Aug 04 2021. views 1616
Today on the Buzz I speak to a very strong individual. Natalie's talents are limitless from Photography to Writing to Designer, Natalie has done it all and continues to do so. Natalie also took the time to come on my show Date with Danu and speak about the journey of fighting cancer and it was a very powerful interview. Many requests came my way for a print interview on this fighter so here is me sitting with Natalie for a quick chat on the Buzz.
What has cancer taught you?
I would say that at every part of this harrowing process, the lessons have been different. For example, right now the lesson is learning to let go. As morbid as it sounds, I have been asking myself if I am ready to die. When you’re this terminal, you can’t help but ask yourself questions like this.
A friend asked me recently if I am not worried about the afterlife and coming to some sense of inner peace with myself before I have to go. But the afterlife isn’t on my mind. Every religion has tried to give us some sense or interpretation of the up and down and I feel little need to worry about the unknown. My concern was more about how I would leave this life. Would I die in excruciating pain? Would the morphine stop working? I don’t fear death, I fear pain. And I fear an incomplete life; leaving before my purpose is fulfilled, as a mother, activist, partner and friend.
Where are the cracks in the system?
The cracks are everywhere, but I think it begins with a lack of allocation of adequate state funding for public healthcare overall. This in turn leads to insufficient staffing and resources – and room for far too much negligence. When negligence exists in a space where you’re meant to save lives – the opposite happens.
I walked into the Maharagama Hospital as a breast cancer patient in May 2020 and by the time I had had it with the hospital and walked out in February this year, I had multiple metastases spread throughout my body and organs which went undetected due to negligence. So what was at first considered curable, has now become lethal. They may not know that I am no longer a patient there, but someone has to care enough in there to make sure patients come in for treatment with adequate follow up. You put your cancer and your life in what are the best hands for the job. You’re not supposed to do the work - your job is to find the willpower to go on.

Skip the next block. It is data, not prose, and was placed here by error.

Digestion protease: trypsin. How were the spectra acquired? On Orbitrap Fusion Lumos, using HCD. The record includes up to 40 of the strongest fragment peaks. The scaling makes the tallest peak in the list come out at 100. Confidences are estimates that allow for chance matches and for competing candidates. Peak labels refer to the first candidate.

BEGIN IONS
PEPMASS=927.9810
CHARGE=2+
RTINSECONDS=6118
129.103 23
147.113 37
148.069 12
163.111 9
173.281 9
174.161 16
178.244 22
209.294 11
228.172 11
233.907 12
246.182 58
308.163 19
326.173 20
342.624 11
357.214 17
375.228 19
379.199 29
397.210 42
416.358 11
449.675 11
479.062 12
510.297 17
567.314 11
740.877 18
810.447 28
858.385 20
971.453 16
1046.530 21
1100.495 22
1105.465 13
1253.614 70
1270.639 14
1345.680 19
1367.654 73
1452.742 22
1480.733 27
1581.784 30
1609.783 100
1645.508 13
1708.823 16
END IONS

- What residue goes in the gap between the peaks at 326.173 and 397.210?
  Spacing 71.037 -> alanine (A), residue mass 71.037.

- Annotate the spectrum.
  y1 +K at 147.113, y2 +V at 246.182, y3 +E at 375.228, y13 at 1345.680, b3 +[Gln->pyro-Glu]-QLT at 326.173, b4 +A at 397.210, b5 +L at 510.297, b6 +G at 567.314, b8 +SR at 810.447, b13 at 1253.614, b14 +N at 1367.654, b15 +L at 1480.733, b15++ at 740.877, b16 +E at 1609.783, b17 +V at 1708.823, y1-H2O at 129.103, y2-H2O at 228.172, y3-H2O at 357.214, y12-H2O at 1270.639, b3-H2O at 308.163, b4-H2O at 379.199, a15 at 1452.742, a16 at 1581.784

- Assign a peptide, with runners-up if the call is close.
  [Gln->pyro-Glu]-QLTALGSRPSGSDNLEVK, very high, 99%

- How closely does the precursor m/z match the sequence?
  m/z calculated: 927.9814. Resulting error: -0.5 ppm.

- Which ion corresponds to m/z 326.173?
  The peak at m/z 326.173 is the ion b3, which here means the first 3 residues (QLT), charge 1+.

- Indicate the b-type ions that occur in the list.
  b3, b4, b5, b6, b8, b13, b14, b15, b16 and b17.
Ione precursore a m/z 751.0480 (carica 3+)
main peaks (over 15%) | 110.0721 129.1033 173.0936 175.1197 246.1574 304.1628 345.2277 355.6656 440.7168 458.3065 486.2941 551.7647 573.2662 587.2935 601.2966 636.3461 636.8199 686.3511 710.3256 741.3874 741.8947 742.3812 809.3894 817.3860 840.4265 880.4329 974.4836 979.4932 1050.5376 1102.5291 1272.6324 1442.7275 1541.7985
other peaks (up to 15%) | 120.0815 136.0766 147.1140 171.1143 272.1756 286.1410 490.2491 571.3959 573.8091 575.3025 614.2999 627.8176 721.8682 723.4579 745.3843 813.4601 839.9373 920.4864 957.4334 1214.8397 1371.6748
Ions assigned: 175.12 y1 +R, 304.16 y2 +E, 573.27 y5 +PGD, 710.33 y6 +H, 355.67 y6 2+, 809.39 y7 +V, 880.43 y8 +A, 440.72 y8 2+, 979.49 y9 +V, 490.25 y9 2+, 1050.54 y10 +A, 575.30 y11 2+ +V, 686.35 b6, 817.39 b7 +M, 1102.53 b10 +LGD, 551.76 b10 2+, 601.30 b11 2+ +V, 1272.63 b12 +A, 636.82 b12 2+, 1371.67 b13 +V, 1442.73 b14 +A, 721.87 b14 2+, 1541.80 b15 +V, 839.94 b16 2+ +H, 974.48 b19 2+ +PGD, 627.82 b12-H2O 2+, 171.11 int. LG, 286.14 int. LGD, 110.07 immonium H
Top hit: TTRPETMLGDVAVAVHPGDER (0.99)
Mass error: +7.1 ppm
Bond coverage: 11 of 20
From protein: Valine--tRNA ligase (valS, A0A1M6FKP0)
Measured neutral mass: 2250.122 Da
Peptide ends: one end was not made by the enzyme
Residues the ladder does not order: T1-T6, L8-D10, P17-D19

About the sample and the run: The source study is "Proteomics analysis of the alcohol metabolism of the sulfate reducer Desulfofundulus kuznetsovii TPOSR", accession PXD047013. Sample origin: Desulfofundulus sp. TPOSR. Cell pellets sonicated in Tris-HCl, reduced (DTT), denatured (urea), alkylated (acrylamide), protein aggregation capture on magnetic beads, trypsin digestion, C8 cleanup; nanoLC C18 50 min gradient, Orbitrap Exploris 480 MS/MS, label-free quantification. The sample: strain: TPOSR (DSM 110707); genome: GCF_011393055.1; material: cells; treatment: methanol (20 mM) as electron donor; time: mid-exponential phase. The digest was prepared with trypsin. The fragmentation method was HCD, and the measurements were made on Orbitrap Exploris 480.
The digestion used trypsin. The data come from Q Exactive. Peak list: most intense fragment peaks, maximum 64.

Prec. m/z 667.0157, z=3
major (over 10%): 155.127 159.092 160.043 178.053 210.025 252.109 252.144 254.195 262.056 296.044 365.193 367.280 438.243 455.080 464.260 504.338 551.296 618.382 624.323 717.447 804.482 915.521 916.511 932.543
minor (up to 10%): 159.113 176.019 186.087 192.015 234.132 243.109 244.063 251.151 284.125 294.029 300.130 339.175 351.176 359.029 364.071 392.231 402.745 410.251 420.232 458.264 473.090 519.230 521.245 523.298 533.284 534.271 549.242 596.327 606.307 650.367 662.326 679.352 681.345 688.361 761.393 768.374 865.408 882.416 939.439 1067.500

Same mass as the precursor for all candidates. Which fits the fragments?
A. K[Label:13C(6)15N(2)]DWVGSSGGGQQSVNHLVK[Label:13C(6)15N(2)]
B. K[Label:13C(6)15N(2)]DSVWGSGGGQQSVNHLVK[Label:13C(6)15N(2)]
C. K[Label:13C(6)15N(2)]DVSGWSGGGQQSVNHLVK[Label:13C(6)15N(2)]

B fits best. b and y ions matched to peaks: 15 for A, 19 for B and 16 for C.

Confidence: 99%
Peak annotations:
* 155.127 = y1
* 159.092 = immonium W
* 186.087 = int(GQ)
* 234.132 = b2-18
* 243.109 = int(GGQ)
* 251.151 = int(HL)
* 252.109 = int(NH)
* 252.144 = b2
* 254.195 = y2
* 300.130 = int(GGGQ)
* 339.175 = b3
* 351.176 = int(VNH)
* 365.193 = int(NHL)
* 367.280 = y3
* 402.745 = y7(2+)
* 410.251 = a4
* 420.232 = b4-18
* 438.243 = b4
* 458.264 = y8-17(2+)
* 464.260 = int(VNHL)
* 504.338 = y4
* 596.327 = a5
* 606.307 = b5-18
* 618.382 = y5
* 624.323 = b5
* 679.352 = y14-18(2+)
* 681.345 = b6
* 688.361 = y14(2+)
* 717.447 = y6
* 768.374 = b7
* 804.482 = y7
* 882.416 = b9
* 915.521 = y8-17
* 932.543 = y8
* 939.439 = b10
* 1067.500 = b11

There is also a massive amount of information missing that should be essential knowledge for patients. So much is left unsaid by many medical practitioners in the system because they know they can get away with it. So long as we continue to revere doctors to an almost godlike status and accept their diagnoses and prognoses without question, then the system will continue to kill people unnecessarily.
Another big concern is how deeply embedded our social ideologies are within the healthcare system. In a space of healing, patients have to often battle social norms just as hard as their illnesses. It is why we expect women cancer patients to wear wigs, ski caps, uncomfortable padded bras so as to preserve a sense of gender that the world expects from you. It is why surgeons opt to offer complimentary breast reconstruction surgeries to younger women to help preserve their marriageability while it is assumed that older women have passed their “sell-by date.”
I am also deeply concerned about how many patients a doctor can keep track of. Most consultant doctors work the first half of the day in government institutions where they will encounter more cases and in turn a larger number of rare cases they could attach their names to. Then the second half of the day is spent in two or even three private hospitals where they see some 20 to 30 patients at each establishment. Patients pay an average of Rs. 3000 for a channelling session which often lasts a maximum of 5 to 7 minutes. Some, less than 3. To be able to fill their personal quota of patients, doctors rush through the process because there are only so many hours in a day and so many patients to see. Do you think the specialist has sufficient time to assess a complex illness like cancer in under 3 minutes? Things slip through the cracks this way. And I am proof.